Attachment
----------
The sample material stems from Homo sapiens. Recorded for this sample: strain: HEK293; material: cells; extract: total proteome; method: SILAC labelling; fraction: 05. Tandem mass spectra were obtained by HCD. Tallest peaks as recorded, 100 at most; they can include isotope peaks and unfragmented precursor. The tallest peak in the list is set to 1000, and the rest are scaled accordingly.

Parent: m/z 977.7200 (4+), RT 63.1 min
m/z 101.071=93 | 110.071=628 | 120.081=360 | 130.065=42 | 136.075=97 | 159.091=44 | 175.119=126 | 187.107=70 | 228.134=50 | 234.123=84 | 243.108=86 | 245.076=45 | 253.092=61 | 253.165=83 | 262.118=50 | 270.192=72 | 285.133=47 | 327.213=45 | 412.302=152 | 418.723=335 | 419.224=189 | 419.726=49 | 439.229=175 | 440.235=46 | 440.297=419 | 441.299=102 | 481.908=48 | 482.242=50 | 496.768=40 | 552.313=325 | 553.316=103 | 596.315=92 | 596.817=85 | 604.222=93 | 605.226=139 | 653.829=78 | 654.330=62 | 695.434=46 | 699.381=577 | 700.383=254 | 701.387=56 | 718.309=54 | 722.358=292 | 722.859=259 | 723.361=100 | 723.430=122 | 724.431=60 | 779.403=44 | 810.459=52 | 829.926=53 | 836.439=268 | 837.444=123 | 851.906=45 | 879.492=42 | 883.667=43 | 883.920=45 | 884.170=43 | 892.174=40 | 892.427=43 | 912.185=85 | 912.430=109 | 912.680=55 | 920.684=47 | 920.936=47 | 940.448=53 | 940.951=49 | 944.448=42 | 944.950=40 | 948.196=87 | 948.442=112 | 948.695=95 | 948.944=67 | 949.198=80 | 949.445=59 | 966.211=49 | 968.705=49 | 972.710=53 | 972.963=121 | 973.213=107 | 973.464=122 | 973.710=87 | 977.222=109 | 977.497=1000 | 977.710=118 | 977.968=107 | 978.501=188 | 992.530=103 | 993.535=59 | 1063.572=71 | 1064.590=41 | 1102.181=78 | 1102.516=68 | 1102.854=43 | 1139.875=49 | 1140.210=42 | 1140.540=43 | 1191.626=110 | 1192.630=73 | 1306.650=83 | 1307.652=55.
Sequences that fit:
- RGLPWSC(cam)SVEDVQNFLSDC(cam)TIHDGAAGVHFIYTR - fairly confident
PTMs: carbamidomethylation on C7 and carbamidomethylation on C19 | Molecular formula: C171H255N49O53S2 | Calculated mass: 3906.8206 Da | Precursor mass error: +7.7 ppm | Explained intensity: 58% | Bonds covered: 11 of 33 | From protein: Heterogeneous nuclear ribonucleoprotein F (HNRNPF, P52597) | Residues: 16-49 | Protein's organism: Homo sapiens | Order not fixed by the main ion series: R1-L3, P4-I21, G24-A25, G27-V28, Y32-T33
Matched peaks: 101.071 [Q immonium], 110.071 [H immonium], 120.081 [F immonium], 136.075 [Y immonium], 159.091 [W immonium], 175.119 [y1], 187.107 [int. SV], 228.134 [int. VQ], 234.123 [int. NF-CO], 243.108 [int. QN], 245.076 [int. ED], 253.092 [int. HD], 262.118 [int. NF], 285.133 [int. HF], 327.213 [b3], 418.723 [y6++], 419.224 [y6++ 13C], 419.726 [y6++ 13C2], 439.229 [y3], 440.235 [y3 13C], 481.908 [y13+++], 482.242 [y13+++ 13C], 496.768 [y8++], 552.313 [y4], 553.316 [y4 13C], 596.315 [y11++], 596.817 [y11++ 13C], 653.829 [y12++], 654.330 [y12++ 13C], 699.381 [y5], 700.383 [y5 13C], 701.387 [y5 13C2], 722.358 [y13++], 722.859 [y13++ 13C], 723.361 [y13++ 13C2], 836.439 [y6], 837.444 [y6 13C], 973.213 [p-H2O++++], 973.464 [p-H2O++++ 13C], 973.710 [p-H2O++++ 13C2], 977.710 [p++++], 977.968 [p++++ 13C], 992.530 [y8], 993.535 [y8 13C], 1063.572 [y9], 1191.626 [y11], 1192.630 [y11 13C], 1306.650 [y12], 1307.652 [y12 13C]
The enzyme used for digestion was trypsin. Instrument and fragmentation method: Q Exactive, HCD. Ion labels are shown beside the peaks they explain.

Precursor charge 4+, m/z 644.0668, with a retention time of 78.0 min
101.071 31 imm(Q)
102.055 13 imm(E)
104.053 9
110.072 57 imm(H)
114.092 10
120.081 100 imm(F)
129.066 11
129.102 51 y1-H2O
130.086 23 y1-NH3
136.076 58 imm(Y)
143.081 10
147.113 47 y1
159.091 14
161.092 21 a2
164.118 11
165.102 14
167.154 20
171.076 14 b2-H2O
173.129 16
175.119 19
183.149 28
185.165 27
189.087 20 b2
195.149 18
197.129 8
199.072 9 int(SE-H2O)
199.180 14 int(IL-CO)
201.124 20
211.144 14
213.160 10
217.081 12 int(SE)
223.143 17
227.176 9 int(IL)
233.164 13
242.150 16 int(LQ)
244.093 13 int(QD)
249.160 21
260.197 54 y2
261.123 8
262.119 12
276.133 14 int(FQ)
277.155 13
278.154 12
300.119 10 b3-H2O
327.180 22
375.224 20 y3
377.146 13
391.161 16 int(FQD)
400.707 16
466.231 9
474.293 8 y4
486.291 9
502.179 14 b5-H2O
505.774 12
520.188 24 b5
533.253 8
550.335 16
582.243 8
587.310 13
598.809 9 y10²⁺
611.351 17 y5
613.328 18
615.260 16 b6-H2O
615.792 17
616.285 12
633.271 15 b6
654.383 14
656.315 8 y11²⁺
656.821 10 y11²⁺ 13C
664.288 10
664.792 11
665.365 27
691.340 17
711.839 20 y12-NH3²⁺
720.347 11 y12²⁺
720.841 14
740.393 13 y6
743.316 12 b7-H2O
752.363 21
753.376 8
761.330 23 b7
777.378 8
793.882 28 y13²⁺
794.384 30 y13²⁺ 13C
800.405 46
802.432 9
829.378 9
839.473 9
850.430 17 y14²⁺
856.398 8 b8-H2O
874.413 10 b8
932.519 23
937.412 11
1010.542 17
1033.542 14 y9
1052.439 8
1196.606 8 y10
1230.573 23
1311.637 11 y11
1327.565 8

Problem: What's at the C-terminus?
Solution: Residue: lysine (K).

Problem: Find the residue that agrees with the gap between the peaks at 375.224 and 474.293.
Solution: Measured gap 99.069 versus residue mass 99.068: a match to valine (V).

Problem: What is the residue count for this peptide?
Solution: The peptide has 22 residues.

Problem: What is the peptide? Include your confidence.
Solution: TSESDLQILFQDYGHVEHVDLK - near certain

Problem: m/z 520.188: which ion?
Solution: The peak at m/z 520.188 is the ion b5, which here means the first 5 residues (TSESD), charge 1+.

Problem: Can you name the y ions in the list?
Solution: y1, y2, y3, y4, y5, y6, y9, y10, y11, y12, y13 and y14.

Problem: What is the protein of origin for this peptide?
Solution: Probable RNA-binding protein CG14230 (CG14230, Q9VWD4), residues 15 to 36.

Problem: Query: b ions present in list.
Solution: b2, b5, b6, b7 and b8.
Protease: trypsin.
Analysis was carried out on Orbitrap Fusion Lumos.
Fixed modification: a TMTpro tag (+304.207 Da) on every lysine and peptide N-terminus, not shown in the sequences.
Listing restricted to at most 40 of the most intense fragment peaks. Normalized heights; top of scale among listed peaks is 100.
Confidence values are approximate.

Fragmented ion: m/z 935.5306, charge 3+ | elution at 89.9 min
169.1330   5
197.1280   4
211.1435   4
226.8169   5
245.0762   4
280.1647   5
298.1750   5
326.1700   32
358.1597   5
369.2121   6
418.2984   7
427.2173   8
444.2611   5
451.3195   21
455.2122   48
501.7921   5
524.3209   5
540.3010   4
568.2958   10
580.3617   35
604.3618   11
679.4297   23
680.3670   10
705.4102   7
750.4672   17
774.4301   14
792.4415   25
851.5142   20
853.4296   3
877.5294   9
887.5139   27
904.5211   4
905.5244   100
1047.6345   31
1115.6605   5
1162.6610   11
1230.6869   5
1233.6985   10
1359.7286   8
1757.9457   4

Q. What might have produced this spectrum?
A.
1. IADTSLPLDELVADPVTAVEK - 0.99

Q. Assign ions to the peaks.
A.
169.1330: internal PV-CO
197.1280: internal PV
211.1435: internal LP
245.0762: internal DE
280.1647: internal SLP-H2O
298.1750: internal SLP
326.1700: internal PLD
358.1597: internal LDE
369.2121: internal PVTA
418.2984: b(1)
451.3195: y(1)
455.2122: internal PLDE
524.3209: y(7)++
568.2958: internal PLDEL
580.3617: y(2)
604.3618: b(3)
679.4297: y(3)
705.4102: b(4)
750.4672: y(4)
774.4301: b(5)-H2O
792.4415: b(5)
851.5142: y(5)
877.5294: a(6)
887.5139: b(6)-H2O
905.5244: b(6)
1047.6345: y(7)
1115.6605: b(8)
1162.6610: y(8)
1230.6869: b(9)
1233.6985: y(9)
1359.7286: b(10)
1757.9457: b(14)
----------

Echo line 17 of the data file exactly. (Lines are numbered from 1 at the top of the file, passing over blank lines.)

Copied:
129.102 51 y1-H2O